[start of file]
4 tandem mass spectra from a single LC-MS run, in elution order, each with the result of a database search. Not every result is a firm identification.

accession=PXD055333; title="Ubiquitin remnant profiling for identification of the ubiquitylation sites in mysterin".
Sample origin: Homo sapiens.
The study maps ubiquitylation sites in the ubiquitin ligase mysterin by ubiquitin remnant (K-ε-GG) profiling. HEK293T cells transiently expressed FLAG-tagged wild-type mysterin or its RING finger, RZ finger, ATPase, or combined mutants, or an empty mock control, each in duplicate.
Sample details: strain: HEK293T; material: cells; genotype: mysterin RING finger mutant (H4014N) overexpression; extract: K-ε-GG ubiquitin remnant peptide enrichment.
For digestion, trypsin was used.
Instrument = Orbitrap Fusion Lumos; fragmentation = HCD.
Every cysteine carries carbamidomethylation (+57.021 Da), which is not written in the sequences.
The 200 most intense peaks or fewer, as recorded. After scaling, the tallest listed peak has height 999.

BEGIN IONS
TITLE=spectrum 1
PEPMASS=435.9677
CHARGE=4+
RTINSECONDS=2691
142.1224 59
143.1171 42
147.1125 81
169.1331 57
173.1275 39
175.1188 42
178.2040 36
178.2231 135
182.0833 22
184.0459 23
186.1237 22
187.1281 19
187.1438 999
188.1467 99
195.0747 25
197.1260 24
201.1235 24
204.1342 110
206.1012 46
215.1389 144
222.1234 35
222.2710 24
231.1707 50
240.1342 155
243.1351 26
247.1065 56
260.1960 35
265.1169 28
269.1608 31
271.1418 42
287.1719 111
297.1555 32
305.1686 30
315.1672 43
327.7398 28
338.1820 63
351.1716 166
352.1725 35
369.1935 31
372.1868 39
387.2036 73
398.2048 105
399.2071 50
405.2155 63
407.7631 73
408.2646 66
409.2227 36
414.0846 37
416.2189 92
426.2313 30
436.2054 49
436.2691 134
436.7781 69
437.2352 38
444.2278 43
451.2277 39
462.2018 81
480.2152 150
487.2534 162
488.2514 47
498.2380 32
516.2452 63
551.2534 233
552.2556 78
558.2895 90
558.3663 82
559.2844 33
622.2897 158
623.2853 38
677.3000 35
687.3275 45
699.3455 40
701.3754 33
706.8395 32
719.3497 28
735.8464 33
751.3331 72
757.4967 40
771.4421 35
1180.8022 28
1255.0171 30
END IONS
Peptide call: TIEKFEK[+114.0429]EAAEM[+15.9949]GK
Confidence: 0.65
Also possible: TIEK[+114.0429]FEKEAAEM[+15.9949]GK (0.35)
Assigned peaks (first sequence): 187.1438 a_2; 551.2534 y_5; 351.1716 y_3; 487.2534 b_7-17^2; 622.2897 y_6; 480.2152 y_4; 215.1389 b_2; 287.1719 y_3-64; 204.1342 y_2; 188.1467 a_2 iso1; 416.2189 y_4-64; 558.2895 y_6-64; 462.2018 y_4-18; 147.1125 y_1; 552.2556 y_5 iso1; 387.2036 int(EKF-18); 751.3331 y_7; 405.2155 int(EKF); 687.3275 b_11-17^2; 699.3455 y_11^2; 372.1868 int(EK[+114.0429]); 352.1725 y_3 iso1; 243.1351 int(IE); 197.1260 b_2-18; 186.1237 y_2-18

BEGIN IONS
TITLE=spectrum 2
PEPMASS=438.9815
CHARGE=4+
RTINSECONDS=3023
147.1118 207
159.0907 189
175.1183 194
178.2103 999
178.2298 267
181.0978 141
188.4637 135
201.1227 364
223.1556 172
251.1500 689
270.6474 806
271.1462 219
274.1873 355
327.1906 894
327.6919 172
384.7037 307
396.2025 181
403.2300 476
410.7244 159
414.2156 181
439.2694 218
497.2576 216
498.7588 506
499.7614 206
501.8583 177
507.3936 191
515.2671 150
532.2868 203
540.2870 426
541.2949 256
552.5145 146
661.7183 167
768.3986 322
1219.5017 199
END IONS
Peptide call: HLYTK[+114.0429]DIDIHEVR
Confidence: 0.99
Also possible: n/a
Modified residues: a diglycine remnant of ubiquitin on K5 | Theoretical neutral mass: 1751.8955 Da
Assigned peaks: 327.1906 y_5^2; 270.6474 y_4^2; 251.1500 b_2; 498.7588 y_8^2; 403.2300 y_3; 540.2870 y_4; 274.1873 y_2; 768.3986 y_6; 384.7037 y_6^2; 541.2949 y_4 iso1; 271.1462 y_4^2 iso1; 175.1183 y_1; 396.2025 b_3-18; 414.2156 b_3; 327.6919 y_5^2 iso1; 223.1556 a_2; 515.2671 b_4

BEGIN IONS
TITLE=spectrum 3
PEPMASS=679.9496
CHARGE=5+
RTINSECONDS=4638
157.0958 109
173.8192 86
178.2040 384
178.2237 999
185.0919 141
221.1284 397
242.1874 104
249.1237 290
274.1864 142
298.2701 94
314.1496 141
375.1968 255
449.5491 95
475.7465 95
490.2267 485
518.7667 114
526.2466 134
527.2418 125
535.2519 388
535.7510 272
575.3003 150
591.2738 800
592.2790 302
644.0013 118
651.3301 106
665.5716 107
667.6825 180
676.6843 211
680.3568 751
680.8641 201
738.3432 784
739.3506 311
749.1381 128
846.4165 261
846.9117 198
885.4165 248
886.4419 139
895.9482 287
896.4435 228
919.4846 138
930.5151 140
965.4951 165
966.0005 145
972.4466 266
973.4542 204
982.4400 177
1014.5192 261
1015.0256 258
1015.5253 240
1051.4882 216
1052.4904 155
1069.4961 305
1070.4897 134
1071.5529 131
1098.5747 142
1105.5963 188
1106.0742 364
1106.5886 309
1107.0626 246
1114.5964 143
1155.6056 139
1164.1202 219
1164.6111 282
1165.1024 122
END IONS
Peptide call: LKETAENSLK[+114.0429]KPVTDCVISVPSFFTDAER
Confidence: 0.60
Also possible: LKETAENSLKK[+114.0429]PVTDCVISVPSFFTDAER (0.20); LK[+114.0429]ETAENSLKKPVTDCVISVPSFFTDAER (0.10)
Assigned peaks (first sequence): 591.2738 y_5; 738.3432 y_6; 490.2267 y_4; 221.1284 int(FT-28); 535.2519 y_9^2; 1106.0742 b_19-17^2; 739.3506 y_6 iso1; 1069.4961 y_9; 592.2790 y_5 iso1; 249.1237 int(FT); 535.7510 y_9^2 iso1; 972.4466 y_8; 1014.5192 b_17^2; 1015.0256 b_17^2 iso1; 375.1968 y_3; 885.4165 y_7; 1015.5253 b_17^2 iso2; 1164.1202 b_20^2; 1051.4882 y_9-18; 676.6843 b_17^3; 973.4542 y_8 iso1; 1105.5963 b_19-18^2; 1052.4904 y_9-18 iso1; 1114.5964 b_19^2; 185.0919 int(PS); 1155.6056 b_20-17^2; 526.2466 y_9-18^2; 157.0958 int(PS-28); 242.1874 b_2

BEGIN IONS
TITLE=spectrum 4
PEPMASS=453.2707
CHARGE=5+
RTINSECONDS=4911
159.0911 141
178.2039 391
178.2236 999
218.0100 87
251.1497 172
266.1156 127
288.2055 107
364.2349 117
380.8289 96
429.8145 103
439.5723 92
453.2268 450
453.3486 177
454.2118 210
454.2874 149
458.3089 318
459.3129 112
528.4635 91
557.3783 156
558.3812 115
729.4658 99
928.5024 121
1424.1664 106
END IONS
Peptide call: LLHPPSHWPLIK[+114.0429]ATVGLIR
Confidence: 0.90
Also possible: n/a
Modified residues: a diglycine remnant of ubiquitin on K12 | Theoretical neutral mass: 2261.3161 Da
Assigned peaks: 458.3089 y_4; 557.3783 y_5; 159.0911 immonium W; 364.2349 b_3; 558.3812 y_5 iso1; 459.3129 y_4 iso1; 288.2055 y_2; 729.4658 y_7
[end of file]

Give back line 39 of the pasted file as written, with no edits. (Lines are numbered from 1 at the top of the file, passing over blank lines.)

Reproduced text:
243.1351 26